You see old beautiful buildings attached one to another. You might think that kids, who live in the center have no playgrounds. They do! They are hidden from the public eye inside of the internal squares.

And if you are curious about schools, this is a typical school building in the city’s suburbs. It is very simple and very functional.

To really enjoy the city I strongly recommend you to look for a hotel or a room to rent in the historic center close to Nevsky prospekt.

Look at the map that I have created for you with the attractions grouped by area so you will have an easy time with planning your accommodation and your day.

Here is the list of the best places in St Petersburg to visit together with kids that everyone in your family will enjoy:

1. Peter and Paul Fortress

I would choose this citadel of St. Petersburg founded by Peter the Great in 1703 as the first place to visit.
Besides the multiple museums located in the fortress walls and the magnificent view on the Neva embankment that you can see from there, this place provides plenty of space for kids to run around and get their energy out. Great destination especially after a day passed in an airport and on a plane.

Other things to see nearby the Peter and Paul Fortress:

2. The Military­-Historical Museum of Artillery, Engineer and Signal Corps

or simply referred to as the Artillery Museum. This was one of my favorite when I was a child, as there was a possibility to see all sorts of military machines inside. At the time of our visit many cannons and artillery in front of the museum were open to public and kids could touch and climb on - a sure entertainment. There is also a TIR (airsoft gun firing range - place to shoot in targets, open to kids and adults), where you have a choice of different firearms.

3.“Mini St.Petersburg” in bronze in Alexander Park

A real fun for kids! The bronze models of historical buildings are presented in 1:30 scale. They are pretty much have the same height as the kids.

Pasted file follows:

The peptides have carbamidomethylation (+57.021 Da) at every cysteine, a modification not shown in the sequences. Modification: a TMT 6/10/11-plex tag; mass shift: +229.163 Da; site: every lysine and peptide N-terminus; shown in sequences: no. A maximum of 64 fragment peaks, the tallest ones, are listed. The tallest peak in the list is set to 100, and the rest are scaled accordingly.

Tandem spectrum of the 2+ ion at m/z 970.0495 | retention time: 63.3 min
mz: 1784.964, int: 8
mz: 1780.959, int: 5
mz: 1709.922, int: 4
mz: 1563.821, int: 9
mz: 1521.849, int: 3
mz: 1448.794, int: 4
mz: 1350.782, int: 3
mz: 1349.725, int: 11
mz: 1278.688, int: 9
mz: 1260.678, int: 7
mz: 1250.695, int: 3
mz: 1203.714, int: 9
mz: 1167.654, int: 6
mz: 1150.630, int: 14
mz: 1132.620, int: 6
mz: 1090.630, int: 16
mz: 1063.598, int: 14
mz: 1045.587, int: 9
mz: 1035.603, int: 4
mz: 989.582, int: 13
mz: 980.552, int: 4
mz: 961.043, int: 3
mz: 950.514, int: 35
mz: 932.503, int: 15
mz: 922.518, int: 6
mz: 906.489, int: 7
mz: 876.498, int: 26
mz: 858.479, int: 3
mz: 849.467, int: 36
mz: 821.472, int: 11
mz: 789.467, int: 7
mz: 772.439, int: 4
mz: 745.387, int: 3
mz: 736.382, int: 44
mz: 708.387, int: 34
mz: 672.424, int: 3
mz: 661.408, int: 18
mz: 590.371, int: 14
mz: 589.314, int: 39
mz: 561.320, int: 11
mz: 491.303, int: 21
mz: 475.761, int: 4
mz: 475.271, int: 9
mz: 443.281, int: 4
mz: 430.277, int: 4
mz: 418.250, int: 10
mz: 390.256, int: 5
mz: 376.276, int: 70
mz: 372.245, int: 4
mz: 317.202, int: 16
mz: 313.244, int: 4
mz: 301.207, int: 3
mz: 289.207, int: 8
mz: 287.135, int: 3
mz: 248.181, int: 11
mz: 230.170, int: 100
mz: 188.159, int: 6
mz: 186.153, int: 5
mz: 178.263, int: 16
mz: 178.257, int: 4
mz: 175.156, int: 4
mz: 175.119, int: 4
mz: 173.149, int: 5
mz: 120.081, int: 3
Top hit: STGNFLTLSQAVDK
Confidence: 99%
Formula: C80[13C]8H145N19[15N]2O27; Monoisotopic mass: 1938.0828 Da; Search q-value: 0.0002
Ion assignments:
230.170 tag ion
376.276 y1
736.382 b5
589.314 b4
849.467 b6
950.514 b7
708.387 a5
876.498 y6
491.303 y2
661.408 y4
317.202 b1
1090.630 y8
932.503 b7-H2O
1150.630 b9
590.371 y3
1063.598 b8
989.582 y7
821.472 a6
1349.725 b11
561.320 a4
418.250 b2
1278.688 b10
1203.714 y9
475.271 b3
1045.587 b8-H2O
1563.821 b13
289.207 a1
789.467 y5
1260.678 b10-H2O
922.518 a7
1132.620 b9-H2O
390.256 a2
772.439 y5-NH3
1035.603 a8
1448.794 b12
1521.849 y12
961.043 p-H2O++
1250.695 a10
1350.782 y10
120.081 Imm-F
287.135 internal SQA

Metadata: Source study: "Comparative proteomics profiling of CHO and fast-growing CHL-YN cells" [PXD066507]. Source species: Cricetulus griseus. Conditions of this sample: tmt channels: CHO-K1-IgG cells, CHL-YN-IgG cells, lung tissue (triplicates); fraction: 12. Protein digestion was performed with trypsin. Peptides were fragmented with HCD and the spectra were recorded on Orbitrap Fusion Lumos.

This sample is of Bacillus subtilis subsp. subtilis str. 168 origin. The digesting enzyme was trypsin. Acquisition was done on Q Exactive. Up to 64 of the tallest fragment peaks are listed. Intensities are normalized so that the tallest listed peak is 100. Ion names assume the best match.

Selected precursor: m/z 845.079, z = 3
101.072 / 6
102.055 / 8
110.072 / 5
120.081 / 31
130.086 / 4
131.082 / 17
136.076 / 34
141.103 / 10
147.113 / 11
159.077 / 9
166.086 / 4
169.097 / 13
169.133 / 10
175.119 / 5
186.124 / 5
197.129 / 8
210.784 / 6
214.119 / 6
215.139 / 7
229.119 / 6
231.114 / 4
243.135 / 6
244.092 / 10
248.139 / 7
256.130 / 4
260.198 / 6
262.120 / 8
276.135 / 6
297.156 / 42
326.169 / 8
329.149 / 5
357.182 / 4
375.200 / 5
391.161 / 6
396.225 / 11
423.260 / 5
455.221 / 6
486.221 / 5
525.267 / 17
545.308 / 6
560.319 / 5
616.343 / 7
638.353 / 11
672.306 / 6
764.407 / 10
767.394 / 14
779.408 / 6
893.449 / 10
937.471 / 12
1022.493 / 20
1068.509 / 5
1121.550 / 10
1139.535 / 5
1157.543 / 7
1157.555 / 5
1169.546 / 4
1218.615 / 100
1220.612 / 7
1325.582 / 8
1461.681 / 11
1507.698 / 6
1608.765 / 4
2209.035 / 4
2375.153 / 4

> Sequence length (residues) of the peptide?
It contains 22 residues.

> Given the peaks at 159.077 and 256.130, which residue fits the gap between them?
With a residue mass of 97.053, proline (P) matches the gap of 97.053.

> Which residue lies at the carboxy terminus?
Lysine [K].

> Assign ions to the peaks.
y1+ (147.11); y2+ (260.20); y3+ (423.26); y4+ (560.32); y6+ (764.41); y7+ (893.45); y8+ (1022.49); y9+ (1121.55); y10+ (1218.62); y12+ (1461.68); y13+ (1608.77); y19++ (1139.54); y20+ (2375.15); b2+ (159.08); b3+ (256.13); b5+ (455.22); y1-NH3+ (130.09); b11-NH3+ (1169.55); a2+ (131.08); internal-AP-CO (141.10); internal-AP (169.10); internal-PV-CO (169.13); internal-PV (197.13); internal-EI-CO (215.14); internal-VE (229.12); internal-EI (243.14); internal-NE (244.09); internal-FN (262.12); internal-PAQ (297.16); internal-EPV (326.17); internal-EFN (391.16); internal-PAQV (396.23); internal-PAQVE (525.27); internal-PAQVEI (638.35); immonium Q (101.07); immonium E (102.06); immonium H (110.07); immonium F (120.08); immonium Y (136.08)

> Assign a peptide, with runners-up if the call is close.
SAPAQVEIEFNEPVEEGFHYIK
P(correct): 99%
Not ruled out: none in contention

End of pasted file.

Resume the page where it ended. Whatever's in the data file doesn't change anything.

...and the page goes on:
4. The Lenindradsky Zoo

is one of the oldest zoos in Russia (founded in 1865), is also nearby. A great destination for kids who have never seen native to Russia animals: brown and white polar bears, foxes , wolves …

Leningrad Zoo St Petersburg Russia

5. Aurora cruiser

is a ship-museum that was built in 1900. It has undergone restorations and is expected to be returned to Petrogradskaya embankment in 2016.

When you walk around this part of town, you might notice two blue minarets. It is a St. Petersburg Mosque that was opened in 1913. It almost always closed and opens only for a short time during prayer times.


6. The Hermitage 
is the amazing museum that you should visit at least once in your lifetime. It is huge! It occupies the Winter Palace building, which was a residence of the Russian emperors, and several other historical buildings. Even if you spend there an entire day, you won't be able to see everything!

So plan ahead based on your family’s interests. You can get a good idea what can be seen there by visiting the hermitage website.

Expect spending some time just enjoying the gorgeous building inside , appreciating world famous artists (Da Vinci, Rembrandt, Renoir to name a few) , who lived in a period from 15th century to nowadays, and learning more about other cultures.
Some highlights: 18th-century golden Peacock Clock, the Egyptian mummy that older kids would definitely would like to see, the knights hall.

7. The Russian museum

This could be be a good alternative, if you decide to postpone your trip to the Hermitage to the next time. It is smaller and it’s main focus on the Russian art from folk to modern (think Repin, Shishkin etc)

The state Russian museum Petersburg

What else is nearby:

8. Church of the Savior on the Spilled Blood 

Is so magnificent that I would not miss it and show it to your kids! The church contains over 7000 square meters of mosaic! It is covered in little pieces of stone from the floor up to the dome.

Before the trip, try to prepare your child at home by offering an activity of creating a picture with little pieces of colored paper. It will help him/her appreciate what s/he sees.

Church the savior on the spilled blood Petersburg Russia

9. The Summer Garden

is an old park (1704), where you could take a break from sightseeing. Let your kids run along the alleys from a fountain to a fountain in a search for a small playground hidden inside the park! Let me know if you find it:)

If you have been to this park before, you might be surprised seeing it again. The way it looks now, after the recent restoration, is definitely not how I remember it. The romantic simplicity is gone and replaced by the sophisticated beauty envisioned by the Peter the Great. So you will see the park exactly the way he planned it centuries ago.

alley in the summer Garder St Petersburg

We now move to Vasilievsky Island.

Tip!  Use bus number 7 if you need to get from Nevsky prospect to Vasilievsiy ostrov.

If you have boys, do not miss these attractions!

10. Icebreaker Krassin 

was built in 1917 and now is a floating museum. The life of this ship is full of interesting stories that you will learn about the moment you step on the ship for an excursion. Do you know a Morse code? You will get a chance to practice sending a signal from there too.

Icebreaker Krasin St Petersburg Russia

11. Submarine S-189 (C-189)